The British High Court is set to decide whether £35 million – belonging to Nizam of Hyderabad at the time of partition in 1947 which was given to Pakistan for safe-keeping in a London bank account – belongs to Pakistan or India.
The £35 million, Prince Mukarram Jah, the eighth Nizam of Hyderabad and his younger brother Muffakham Jah, have joined hands with the Indian government in the legal fight against the Pakistan government over the £35 million funds lying with NatWest Bank in London.
The original amount was about £1,007,940 – transferred in 1948 from the then Nizam of Hyderabad to the high commissioner in Britain after Pakistan came into being. The amount has since sat in the Natwest Bank and its value, accruing interest, has increased to around £35 million in around 70 years.
The two-week trial presided over by Justice Marcus Smith, has been presented with arguments from both sides in the case listed as the High Commissioner for Pakistan in the United Kingdom versus seven others, including the Nizam’s ancestors, the Union of India and President of India.
The judge will decide within two months about the fate of £35 million. It is expected that the judge will address the central question of who exactly is the “beneficial” owner of the funds belonging to the late Nizam Osman Ali Khan.
It is Pakistan’s contention that the Nizam of Hyderabad had sent the money for Pakistan in the first place. Pakistan says that the money was a gift to the people of Pakistan from the Nizam for the help Pakistan provided to him during India’s annexation in 1948.
NatWest Bank has held on to the funds deposited into the London bank account of then Pakistan High Commissioner Habib Ibrahim Rahimtoola in safekeeping until its rightful legal owner is established.
When the 7th Nizam transferred the £1 million to the then Pakistan ambassador in London Habib Ibrahim Rahimtoola, the ambassador agreed “to keep the amount mentioned by you in my name in trust”.
Paul Hewitt, the partner of law firm Withers acting for the claimants, said the 7th Nizam’s successor, Mukarram Jah “and his younger brother have waited decades to receive what their grandfather gifted them. Pakistan has blocked access for 70 years and we hope the recent trial will mean a final resolution at last”.
According to the claim by Nizam’s descendants, the Nizam had a second thought and he had assigned the money to the state of India under an assignment signed in 1965, two years before his death in 1967.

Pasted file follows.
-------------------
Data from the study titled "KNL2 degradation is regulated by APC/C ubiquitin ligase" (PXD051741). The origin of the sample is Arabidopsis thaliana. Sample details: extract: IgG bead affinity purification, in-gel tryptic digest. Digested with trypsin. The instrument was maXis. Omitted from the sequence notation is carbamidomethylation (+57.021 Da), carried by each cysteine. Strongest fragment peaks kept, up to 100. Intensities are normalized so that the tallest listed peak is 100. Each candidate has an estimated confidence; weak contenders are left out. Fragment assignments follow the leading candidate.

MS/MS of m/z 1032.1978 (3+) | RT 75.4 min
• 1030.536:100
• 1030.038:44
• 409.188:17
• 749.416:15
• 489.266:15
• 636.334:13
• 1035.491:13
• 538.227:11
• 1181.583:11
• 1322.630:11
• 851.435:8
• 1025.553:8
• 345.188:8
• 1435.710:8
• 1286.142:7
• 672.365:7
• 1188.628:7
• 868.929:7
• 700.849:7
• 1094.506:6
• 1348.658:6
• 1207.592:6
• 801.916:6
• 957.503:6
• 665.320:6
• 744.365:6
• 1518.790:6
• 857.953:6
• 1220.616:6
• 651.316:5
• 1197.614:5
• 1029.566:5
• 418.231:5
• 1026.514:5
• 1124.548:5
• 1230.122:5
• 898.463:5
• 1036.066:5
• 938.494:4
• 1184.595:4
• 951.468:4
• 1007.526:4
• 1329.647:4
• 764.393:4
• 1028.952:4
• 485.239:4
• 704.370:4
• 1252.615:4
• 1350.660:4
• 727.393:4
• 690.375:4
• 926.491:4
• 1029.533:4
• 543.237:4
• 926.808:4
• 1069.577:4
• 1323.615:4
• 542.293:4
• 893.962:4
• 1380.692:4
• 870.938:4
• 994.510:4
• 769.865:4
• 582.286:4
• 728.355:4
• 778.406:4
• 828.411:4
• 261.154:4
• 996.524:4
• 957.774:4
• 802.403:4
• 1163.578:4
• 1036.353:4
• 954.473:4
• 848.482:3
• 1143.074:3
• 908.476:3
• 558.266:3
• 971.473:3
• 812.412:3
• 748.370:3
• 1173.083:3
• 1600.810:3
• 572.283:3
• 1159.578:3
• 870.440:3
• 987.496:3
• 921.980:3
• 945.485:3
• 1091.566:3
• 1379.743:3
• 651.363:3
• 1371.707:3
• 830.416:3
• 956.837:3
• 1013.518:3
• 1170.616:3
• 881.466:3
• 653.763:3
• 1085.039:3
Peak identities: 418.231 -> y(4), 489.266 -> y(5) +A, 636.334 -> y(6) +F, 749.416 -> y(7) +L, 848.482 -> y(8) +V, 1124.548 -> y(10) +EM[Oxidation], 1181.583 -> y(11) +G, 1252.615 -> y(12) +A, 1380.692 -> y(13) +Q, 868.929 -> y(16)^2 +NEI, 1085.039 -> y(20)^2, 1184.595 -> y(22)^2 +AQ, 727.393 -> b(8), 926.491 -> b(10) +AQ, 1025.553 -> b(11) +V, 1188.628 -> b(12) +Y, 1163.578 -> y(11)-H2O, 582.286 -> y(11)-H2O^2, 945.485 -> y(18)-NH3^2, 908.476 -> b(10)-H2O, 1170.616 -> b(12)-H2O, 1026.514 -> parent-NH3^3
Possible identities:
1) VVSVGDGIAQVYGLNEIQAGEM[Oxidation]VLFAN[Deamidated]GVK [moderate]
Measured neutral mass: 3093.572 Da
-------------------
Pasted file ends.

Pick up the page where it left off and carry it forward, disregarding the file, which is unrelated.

Court papers on behalf of the Nizam’ descendants and other claimants state: “India’s claim to the fund is by way of the purported 1965 Assignment by the 7th Nizam; Pakistan relies on actions almost 20 years earlier to challenge India’s ability to rely on that Assignment”.
Pakistan’s leading counsel Khawar Qureshi QC argued during the trial that the “international, military and political context” of the original transfer was a response to India’s violation of assurances from the British and the United Nations that India would not be allowed to invade Hyderabad.
Khawar Qureshi QC, who has represented the state of Pakistan recently at the International Court of Justice (ICJ) in Indian spy Kalbhushan Yadav case, said: “Pakistan had assisted Hyderabad in her attempts at self-defence against Indian aggression by arranging the supply and transportation of arms to Hyderabad.”
The case also involves an MI6 spy who was convicted of gun-running during the first India-Pakistan war. The Nizam had given money to Pakistan’s envoy because he feared that his money — as well as the state’s sovereignty – would disappear and only Pakistan could be trusted with his money.
Scions of the Hyderabad Nizam have previously attempted to get the money but failed as Pakistan maintained that it doesn’t have to return the money. In the 1950s, Lord Denning, sitting in the House of Lords, accepted the Pakistan government’s argument that it had state immunity from legal action. Lord Danning had ruled that the cash should stay put and neither party could collect the money. Nothing happened until 2013, when the Pakistani government instructed Cherie Blair QC, wife of the former British prime minister, to try to retrieve the cash.
The eighth Nizam and his brother fought case independently but struck a deal with Indian government a few years ago to fight together against Pakistan. In return, India has allowed the Nizam brothers to use their royal titles during the London court hearing, something which is not allowed in India.